Experts praise GDPR in five years – TechToday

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Basically, the General Data Protection Regulation focuses on the right to privacy – giving people access to their personal data – allowing people to control how companies, including data vendors, use their personal information.

The GDPR – a series of privacy laws in the European Union – has an additional scope, meaning that platforms and websites outside the EU that collect PII of those inside the EU must also comply with its guidelines.

The biggest consequence of this so far in terms of money was the $1.3 billion fine this week on Meta and the ban on the processing of user data in the European Union in the US.

As the consent management platform Cookiebot explains, the GDPR regulations state that a website dealing with visitors from within the EU, and before processing personal information must:

  • Obtain clear and unambiguous consent from users.
  • Mention the cookies and other tracking technology available and working on its website, in easy-to-understand ways that enable users to accept and deny permission for each set of cookies.
  • The ability to securely and privately record each user’s consent and the ability to request renewed consent on a regular basis.

Experts praise GDPR but say more is needed

Several experts weighed in on the benefits of GDPR at WithSecure’s Sphere23 event in Helsinki, Finland.

“The European Commission is criticized for many things, but GDPR is one thing that can raise its head and say, ‘We have led the world in this.’ As big events go, it’s like climbing Everest. And it seems to be working as other authorities follow suit,” said Paul Brucciani, a cybersecurity consultant at WithSecure.

He said that the fragmentation of the Internet, driven by the search for energy, created the problems that the EU faced with the GDPR, and that it is also applying to new technologies. “For example, AI is the next big area that will need to be regulated, and the EU has also started in this regard with the proposed AI Act, legislation that aims to be user-friendly, future-proof and robust. disruption,” he said.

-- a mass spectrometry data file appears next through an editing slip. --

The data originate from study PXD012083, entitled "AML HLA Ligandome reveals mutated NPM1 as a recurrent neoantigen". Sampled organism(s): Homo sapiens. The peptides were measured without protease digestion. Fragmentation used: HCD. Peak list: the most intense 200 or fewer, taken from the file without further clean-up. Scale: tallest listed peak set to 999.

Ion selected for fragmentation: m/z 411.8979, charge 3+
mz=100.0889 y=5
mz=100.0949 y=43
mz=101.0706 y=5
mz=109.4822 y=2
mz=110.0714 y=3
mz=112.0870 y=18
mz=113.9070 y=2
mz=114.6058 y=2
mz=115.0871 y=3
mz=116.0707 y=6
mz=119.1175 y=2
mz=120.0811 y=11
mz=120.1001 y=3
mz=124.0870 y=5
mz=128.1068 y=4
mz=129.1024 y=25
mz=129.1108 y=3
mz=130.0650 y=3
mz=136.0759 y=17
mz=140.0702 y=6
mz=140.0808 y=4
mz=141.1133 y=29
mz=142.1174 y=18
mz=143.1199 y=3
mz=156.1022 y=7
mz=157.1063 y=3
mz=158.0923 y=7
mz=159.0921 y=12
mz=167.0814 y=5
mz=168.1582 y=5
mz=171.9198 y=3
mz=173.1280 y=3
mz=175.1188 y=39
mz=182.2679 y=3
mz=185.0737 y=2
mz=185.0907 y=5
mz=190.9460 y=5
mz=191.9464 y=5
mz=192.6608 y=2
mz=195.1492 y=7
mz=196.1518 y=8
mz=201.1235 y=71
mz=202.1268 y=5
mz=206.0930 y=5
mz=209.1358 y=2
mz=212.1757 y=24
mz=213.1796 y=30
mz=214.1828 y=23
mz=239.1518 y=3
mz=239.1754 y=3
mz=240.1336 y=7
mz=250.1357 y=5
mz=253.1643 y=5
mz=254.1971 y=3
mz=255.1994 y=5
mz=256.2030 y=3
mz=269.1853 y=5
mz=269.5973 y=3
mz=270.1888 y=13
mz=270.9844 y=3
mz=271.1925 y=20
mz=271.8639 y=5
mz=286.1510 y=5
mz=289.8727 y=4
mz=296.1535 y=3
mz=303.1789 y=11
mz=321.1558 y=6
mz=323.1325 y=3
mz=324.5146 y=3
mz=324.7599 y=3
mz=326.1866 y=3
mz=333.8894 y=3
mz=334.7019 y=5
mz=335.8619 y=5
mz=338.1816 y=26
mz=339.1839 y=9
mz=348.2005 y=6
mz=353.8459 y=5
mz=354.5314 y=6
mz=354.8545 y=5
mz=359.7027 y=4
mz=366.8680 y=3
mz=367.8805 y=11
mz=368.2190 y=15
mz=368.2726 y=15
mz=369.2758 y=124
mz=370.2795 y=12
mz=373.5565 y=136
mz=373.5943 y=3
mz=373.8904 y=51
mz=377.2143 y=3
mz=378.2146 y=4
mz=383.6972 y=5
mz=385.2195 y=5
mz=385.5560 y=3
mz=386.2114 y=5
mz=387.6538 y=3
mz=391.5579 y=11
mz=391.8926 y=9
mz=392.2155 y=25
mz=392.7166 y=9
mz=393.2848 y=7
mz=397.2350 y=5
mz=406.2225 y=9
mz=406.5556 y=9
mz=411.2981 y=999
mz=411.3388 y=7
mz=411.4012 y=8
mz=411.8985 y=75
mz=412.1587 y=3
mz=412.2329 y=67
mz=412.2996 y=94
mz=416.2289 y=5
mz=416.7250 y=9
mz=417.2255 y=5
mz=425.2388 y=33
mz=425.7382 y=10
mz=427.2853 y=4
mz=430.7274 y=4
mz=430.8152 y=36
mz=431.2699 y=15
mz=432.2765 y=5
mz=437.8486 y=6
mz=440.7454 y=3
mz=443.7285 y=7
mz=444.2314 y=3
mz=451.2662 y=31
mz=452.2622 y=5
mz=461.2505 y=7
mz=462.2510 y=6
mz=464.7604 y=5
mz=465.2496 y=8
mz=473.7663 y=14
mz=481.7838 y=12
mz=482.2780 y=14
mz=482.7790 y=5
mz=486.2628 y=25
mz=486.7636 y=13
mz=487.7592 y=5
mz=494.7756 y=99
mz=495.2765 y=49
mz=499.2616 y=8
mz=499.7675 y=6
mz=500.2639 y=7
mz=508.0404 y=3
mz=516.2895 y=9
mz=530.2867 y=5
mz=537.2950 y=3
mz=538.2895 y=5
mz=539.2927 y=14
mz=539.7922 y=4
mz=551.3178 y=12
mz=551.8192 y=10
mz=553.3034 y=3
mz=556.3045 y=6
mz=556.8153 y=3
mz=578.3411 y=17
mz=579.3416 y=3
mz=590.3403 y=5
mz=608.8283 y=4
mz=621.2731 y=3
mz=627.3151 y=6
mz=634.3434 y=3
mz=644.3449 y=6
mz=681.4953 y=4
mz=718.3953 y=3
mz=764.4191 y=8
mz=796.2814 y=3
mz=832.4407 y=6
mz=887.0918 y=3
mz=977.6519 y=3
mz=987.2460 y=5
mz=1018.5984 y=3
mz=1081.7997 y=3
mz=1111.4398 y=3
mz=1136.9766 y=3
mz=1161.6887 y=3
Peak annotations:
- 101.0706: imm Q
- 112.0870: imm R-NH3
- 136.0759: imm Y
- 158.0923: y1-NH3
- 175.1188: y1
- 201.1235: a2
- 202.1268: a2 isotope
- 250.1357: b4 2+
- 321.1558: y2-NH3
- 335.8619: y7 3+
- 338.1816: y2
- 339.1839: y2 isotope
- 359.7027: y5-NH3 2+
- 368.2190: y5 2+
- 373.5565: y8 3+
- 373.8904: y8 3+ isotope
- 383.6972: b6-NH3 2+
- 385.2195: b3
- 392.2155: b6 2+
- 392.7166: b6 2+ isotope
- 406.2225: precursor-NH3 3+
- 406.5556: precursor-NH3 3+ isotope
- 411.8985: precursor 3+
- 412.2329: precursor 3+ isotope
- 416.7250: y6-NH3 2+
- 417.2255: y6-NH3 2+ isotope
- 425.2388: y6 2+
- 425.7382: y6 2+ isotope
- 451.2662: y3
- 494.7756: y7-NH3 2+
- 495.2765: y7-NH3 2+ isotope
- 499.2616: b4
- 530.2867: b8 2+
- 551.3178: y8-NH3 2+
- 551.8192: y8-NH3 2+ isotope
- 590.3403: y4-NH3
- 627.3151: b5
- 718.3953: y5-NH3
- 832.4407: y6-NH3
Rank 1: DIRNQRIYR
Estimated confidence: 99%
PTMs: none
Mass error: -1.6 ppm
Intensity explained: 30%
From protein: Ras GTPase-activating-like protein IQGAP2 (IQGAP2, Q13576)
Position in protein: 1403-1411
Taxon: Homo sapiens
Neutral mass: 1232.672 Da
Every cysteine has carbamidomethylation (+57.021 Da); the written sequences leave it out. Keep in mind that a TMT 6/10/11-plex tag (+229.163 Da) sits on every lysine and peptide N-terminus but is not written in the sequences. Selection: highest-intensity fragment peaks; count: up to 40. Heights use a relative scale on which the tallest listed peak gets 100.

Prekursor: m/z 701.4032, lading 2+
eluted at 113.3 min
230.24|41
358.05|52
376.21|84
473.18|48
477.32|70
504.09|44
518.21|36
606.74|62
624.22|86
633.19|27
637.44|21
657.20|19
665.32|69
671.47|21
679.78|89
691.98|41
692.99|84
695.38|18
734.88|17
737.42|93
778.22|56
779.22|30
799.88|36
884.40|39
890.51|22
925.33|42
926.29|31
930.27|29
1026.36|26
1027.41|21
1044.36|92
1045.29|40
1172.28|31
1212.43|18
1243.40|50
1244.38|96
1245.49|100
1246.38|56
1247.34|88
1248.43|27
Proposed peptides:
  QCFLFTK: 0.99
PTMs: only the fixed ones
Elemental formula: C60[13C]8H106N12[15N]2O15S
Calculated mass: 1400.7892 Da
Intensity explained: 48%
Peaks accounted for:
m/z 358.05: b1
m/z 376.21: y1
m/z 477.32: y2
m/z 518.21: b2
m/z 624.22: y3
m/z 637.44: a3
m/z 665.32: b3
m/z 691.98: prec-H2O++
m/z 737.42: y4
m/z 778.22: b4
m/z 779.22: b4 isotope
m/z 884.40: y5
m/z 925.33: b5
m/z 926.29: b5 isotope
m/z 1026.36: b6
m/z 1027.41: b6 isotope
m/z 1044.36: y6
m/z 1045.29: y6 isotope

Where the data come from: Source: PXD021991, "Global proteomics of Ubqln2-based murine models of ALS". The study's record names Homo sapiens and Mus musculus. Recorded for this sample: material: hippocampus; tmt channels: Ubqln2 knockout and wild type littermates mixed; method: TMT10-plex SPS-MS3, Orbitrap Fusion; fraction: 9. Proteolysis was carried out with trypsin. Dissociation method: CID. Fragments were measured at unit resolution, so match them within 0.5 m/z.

Sylvain Cortes, VP of strategy at Hackuity, said it’s a good start, but not enough.

“Compliance is important, but we encourage organizations to take the opportunity to think beyond the requirements to create a culture of continuous technological change,” he said. “It is important to remember that achieving compliance should not be considered as a ‘push test’ and a last-ditch effort to get an annual or quarterly audit. The goal is to achieve more than what is required and move away from the tick-box mentality. GDPR compliance is important, but it is not enough for modern organizations,” he added.

Ripples of influence over Europe (in the US)

Although the US does not have national privacy laws, eight states have enacted privacy laws or limited laws that give consumers control over how their data is sold. Some of them are:

Maine, Colorado, Utah, Iowa, Indiana and Connecticut they are also on the growing list of countries that have privacy or cooperative laws. Montana, Texas and Florida also have similar bills awaiting governors’ signatures.

Jeff Reich, CEO of the Identity Defined Security Alliance, said these regulations and others are coming with GDPR.

“The rock in the pond that is GDPR continues to create ripples that affect everything around it,” he said. “Seven years after the GDPR was implemented, five years after enforcement began, it is difficult not to see the consequences of this law, until now. Businesses and sellers know what they must do, although they do not know how to do it. The best change is for consumers.”

He said the biggest long-term benefit could be consumers’ ability to value their information and the security that protects their data.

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